Not really, no. I ask people questions, and people choose whether or not to answer them. I am not one to force people to answer questions. It’s my job to ask those questions, but I do definitely get why people would want to ask those questions of me as well.

Your interview with Stormy Daniels was captivating. Is there anything we didn’t see or anything you didn’t ask her that in hindsight you wish you had?

You know, we had a really long interview. Obviously for 60 Minutes we boiled it down to, I think, two 12-minute pieces. She gave me no limitations at all on the interview, and I was able to ask everything that I wanted to ask her. I think she was very forthright when she answered me.

With the press completely under siege right now, any advice for journalists?

Well, for one, I think as a journalist and in terms of interviewing, the most important thing to do is to listen to the person you are interviewing. Don’t worry too much about the questions you’ve prepared in advance, but let it be a real conversation. Listen to what the person you are interviewing is saying. It can be so easy to just focus on your own questions and not listen too much to what the other person is saying.

Usually what the person is saying takes the conversation in a direction that is so much more interesting than the one you may have anticipated. Journalism is under siege right now. It is important now — and always has been — to be accurate, to be fair and to just keep your head down and do your job.

Do you think it will be possible for the press to have its reputation and respect restored under a new administration?

You know, I don’t know. It is impossible to really predict it. While journalism is under siege, more people really see the need for accurate reporting than have in a long time. I cannot tell you how many people come up to me now every day and say, “I believe in what you are doing, keep going.” They are not saying that to me in particular. They’re saying it to me as a representative of CNN or of journalism in general.

You’re touring the country with Andy Cohen and interviewing world leaders and covering global events, but there has to be something about you we don’t know. I mean, are you a huge Cardi B fan or something?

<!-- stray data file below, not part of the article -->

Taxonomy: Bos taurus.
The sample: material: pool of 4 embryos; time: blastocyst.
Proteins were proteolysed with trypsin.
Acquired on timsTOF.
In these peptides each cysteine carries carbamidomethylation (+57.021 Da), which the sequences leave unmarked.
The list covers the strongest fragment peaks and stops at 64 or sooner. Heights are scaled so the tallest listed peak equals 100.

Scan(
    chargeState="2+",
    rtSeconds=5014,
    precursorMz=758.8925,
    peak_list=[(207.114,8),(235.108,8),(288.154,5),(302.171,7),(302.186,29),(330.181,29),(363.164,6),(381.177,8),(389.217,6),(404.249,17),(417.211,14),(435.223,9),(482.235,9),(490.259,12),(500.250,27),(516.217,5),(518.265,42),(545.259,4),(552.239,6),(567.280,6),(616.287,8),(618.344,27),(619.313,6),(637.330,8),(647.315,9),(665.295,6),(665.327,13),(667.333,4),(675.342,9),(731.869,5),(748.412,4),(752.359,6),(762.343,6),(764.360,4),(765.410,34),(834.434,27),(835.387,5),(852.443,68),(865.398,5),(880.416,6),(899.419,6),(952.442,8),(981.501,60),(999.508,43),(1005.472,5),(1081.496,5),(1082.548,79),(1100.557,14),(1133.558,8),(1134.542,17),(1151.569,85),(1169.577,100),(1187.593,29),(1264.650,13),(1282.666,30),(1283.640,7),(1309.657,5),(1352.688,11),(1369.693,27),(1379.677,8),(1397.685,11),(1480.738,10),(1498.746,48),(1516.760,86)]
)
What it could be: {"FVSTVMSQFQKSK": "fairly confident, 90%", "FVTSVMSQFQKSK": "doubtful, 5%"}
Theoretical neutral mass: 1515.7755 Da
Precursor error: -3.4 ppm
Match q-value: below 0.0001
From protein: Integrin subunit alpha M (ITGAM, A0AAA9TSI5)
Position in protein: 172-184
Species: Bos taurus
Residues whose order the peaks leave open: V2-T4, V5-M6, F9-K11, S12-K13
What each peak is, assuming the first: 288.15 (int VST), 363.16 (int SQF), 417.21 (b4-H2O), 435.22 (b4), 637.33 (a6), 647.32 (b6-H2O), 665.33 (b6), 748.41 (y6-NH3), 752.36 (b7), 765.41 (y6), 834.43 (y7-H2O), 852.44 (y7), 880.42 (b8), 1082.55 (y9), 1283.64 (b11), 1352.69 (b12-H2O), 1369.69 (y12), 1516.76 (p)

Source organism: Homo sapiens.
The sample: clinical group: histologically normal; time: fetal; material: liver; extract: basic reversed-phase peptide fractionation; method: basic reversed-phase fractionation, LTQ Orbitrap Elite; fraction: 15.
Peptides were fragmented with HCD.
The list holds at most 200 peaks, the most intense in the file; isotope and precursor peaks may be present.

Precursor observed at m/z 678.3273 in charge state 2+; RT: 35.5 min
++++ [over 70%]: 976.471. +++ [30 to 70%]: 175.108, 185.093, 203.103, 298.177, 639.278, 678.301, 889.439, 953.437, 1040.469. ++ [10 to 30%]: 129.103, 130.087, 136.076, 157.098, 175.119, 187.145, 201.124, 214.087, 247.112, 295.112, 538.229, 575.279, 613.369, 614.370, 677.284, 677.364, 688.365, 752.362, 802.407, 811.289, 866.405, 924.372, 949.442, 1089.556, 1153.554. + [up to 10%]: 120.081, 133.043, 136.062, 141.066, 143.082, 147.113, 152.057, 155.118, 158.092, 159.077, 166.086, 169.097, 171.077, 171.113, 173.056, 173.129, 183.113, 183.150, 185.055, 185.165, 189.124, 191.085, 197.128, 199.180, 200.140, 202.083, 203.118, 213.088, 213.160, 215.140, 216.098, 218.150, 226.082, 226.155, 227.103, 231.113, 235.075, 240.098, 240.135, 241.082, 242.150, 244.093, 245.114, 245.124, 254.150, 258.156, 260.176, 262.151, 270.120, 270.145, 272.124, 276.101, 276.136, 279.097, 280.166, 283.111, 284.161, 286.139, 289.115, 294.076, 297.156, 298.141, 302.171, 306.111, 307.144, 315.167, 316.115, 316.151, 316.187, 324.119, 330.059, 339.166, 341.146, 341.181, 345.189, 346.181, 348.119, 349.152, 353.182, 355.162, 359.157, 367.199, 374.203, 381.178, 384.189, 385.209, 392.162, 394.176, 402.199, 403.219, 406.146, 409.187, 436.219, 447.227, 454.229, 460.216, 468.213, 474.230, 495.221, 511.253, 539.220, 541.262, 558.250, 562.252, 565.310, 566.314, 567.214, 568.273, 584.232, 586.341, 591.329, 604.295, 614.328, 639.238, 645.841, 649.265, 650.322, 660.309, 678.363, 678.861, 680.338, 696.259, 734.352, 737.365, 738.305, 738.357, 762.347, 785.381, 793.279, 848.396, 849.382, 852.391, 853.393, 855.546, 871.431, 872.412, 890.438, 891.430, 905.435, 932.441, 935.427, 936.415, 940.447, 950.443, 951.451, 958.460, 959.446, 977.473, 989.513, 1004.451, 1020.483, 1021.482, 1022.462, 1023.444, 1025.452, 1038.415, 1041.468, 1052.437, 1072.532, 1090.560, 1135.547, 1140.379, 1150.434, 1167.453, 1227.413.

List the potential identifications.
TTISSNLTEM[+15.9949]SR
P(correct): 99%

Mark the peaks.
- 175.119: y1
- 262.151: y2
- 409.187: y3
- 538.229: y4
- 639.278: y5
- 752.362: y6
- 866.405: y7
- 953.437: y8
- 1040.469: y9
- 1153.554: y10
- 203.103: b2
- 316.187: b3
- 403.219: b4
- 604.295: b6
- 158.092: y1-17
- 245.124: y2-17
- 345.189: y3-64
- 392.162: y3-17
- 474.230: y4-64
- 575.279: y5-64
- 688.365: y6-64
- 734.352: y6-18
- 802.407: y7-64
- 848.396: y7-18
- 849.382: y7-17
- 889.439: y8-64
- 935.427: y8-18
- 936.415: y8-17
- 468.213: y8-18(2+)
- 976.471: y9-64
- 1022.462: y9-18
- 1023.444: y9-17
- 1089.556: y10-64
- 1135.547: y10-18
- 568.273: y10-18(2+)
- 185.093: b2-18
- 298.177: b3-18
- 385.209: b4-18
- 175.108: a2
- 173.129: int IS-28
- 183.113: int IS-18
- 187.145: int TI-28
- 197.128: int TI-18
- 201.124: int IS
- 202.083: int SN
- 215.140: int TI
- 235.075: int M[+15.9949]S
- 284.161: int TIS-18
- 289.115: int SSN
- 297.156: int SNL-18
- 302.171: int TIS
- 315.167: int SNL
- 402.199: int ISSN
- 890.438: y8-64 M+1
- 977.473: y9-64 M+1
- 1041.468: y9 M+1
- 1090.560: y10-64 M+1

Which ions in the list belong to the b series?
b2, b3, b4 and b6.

Laughs] I used to be really big on reality shows, but now I am really big on dramas. I am a big Netflix binger. I have gone through pretty much every binge-worthy program out there, and I have moved onto really obscure European series. I cannot tell you how many weird Norwegian noir thrillers I have watched.

That and I am a really weird eater. I have the palate of a 5-year-old, and I order off the kids menu. It’s definitely a little weird in hotel rooms. Spaghetti bolognese, peanut butter and jelly sandwiches — yeah, totally. I also order the same food every day. I like the consistency of that, because it’s one less decision I have to make.

Your documentary Nothing Left Unsaid and book The Rainbow Comes and Goes with your mother Gloria Vanderbilt was wonderful. What is one invaluable lesson you take from your mother that you’re able to use on a daily basis?

Um … wear vertical stripes, because they are slimming? [Laughs] I don’t know, in doing the film and writing the book with my mother I realized how similar we really are. Growing up, I don’t think I realized it. I didn’t realize we both have this similar drive and determination which oftentimes leads to a real lack of contentment. I always actually wondered where that came from in me as well; I now realize that a lot of it is certainly from watching my mother. I don’t know if it’s genetic, but I have this relentless drive to push forward.

Anderson Cooper 360 airs weekdays on CNN. Head here for more info on the AC2 tour with Andy Cohen.